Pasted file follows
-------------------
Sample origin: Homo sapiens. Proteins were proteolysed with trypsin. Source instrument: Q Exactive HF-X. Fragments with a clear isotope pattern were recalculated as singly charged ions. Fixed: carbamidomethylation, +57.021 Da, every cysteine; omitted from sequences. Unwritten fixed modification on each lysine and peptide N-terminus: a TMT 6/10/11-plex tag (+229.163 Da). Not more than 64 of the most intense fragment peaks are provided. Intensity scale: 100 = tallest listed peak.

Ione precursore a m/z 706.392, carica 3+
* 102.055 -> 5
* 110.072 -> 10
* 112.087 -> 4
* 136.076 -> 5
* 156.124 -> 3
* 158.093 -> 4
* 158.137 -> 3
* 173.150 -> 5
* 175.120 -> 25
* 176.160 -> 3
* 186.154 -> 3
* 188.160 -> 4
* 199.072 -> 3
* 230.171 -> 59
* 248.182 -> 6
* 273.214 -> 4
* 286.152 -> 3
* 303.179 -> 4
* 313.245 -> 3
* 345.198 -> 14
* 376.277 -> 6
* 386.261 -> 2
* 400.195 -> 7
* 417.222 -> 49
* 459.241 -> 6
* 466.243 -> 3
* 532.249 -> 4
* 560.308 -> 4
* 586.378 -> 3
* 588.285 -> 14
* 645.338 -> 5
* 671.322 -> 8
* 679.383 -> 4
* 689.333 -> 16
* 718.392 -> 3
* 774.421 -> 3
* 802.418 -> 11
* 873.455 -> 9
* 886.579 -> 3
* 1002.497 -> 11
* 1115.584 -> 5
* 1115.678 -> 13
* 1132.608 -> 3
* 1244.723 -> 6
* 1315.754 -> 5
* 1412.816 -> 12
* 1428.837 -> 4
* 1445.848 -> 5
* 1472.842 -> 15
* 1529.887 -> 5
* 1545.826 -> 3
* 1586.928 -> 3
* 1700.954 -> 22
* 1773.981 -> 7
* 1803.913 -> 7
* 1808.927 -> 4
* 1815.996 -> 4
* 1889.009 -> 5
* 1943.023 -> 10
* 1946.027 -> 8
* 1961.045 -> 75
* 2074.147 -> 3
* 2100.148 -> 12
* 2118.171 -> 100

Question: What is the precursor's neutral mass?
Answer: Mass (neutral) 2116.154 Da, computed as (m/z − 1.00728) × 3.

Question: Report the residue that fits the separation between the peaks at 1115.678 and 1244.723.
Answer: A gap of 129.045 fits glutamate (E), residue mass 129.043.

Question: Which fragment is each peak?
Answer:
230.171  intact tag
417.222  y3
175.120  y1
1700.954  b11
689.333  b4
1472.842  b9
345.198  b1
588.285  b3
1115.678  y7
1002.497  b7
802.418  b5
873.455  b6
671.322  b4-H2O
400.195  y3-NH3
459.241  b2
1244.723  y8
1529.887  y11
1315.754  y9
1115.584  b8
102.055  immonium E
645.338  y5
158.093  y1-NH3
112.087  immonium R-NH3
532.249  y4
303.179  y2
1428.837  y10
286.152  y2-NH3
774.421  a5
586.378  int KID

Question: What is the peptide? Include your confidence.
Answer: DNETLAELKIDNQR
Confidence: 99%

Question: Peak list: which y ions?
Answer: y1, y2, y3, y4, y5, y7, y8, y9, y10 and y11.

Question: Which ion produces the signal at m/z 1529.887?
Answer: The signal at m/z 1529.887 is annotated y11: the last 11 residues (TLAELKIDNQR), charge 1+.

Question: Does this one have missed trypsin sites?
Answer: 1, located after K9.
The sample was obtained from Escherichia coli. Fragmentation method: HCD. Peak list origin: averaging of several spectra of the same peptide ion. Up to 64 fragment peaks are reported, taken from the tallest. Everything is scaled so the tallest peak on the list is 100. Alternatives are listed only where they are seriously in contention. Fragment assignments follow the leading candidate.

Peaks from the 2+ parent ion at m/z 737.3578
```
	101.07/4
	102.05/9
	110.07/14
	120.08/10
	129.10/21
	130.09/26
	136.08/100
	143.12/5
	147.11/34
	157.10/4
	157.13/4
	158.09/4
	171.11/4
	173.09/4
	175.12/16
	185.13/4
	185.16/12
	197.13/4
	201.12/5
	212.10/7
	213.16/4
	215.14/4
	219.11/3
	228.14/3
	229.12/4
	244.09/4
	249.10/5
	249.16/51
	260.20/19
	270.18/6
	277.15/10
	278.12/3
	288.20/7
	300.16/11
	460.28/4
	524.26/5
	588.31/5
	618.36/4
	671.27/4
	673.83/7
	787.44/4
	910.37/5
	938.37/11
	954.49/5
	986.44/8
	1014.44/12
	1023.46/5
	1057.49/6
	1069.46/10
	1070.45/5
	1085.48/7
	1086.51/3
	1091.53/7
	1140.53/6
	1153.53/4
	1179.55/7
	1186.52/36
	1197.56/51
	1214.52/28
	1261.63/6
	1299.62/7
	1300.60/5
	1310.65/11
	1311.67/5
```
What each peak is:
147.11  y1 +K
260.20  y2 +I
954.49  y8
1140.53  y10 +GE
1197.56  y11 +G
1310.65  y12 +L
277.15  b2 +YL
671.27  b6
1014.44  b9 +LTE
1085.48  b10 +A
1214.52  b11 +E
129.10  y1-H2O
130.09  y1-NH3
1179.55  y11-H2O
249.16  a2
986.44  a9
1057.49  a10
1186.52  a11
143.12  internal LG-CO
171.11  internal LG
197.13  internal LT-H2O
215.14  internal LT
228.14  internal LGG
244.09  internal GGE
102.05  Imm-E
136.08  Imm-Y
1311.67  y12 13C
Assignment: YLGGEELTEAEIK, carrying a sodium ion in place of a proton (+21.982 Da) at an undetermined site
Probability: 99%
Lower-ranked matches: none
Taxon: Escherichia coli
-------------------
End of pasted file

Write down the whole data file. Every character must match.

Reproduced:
Sample origin: Homo sapiens. Proteins were proteolysed with trypsin. Source instrument: Q Exactive HF-X. Fragments with a clear isotope pattern were recalculated as singly charged ions. Fixed: carbamidomethylation, +57.021 Da, every cysteine; omitted from sequences. Unwritten fixed modification on each lysine and peptide N-terminus: a TMT 6/10/11-plex tag (+229.163 Da). Not more than 64 of the most intense fragment peaks are provided. Intensity scale: 100 = tallest listed peak.

Ione precursore a m/z 706.392, carica 3+
* 102.055 -> 5
* 110.072 -> 10
* 112.087 -> 4
* 136.076 -> 5
* 156.124 -> 3
* 158.093 -> 4
* 158.137 -> 3
* 173.150 -> 5
* 175.120 -> 25
* 176.160 -> 3
* 186.154 -> 3
* 188.160 -> 4
* 199.072 -> 3
* 230.171 -> 59
* 248.182 -> 6
* 273.214 -> 4
* 286.152 -> 3
* 303.179 -> 4
* 313.245 -> 3
* 345.198 -> 14
* 376.277 -> 6
* 386.261 -> 2
* 400.195 -> 7
* 417.222 -> 49
* 459.241 -> 6
* 466.243 -> 3
* 532.249 -> 4
* 560.308 -> 4
* 586.378 -> 3
* 588.285 -> 14
* 645.338 -> 5
* 671.322 -> 8
* 679.383 -> 4
* 689.333 -> 16
* 718.392 -> 3
* 774.421 -> 3
* 802.418 -> 11
* 873.455 -> 9
* 886.579 -> 3
* 1002.497 -> 11
* 1115.584 -> 5
* 1115.678 -> 13
* 1132.608 -> 3
* 1244.723 -> 6
* 1315.754 -> 5
* 1412.816 -> 12
* 1428.837 -> 4
* 1445.848 -> 5
* 1472.842 -> 15
* 1529.887 -> 5
* 1545.826 -> 3
* 1586.928 -> 3
* 1700.954 -> 22
* 1773.981 -> 7
* 1803.913 -> 7
* 1808.927 -> 4
* 1815.996 -> 4
* 1889.009 -> 5
* 1943.023 -> 10
* 1946.027 -> 8
* 1961.045 -> 75
* 2074.147 -> 3
* 2100.148 -> 12
* 2118.171 -> 100

Question: What is the precursor's neutral mass?
Answer: Mass (neutral) 2116.154 Da, computed as (m/z − 1.00728) × 3.

Question: Report the residue that fits the separation between the peaks at 1115.678 and 1244.723.
Answer: A gap of 129.045 fits glutamate (E), residue mass 129.043.

Question: Which fragment is each peak?
Answer:
230.171  intact tag
417.222  y3
175.120  y1
1700.954  b11
689.333  b4
1472.842  b9
345.198  b1
588.285  b3
1115.678  y7
1002.497  b7
802.418  b5
873.455  b6
671.322  b4-H2O
400.195  y3-NH3
459.241  b2
1244.723  y8
1529.887  y11
1315.754  y9
1115.584  b8
102.055  immonium E
645.338  y5
158.093  y1-NH3
112.087  immonium R-NH3
532.249  y4
303.179  y2
1428.837  y10
286.152  y2-NH3
774.421  a5
586.378  int KID

Question: What is the peptide? Include your confidence.
Answer: DNETLAELKIDNQR
Confidence: 99%

Question: Peak list: which y ions?
Answer: y1, y2, y3, y4, y5, y7, y8, y9, y10 and y11.

Question: Which ion produces the signal at m/z 1529.887?
Answer: The signal at m/z 1529.887 is annotated y11: the last 11 residues (TLAELKIDNQR), charge 1+.

Question: Does this one have missed trypsin sites?
Answer: 1, located after K9.
The sample was obtained from Escherichia coli. Fragmentation method: HCD. Peak list origin: averaging of several spectra of the same peptide ion. Up to 64 fragment peaks are reported, taken from the tallest. Everything is scaled so the tallest peak on the list is 100. Alternatives are listed only where they are seriously in contention. Fragment assignments follow the leading candidate.

Peaks from the 2+ parent ion at m/z 737.3578
```
	101.07/4
	102.05/9
	110.07/14
	120.08/10
	129.10/21
	130.09/26
	136.08/100
	143.12/5
	147.11/34
	157.10/4
	157.13/4
	158.09/4
	171.11/4
	173.09/4
	175.12/16
	185.13/4
	185.16/12
	197.13/4
	201.12/5
	212.10/7
	213.16/4
	215.14/4
	219.11/3
	228.14/3
	229.12/4
	244.09/4
	249.10/5
	249.16/51
	260.20/19
	270.18/6
	277.15/10
	278.12/3
	288.20/7
	300.16/11
	460.28/4
	524.26/5
	588.31/5
	618.36/4
	671.27/4
	673.83/7
	787.44/4
	910.37/5
	938.37/11
	954.49/5
	986.44/8
	1014.44/12
	1023.46/5
	1057.49/6
	1069.46/10
	1070.45/5
	1085.48/7
	1086.51/3
	1091.53/7
	1140.53/6
	1153.53/4
	1179.55/7
	1186.52/36
	1197.56/51
	1214.52/28
	1261.63/6
	1299.62/7
	1300.60/5
	1310.65/11
	1311.67/5
```
What each peak is:
147.11  y1 +K
260.20  y2 +I
954.49  y8
1140.53  y10 +GE
1197.56  y11 +G
1310.65  y12 +L
277.15  b2 +YL
671.27  b6
1014.44  b9 +LTE
1085.48  b10 +A
1214.52  b11 +E
129.10  y1-H2O
130.09  y1-NH3
1179.55  y11-H2O
249.16  a2
986.44  a9
1057.49  a10
1186.52  a11
143.12  internal LG-CO
171.11  internal LG
197.13  internal LT-H2O
215.14  internal LT
228.14  internal LGG
244.09  internal GGE
102.05  Imm-E
136.08  Imm-Y
1311.67  y12 13C
Assignment: YLGGEELTEAEIK, carrying a sodium ion in place of a proton (+21.982 Da) at an undetermined site
Probability: 99%
Lower-ranked matches: none
Taxon: Escherichia coli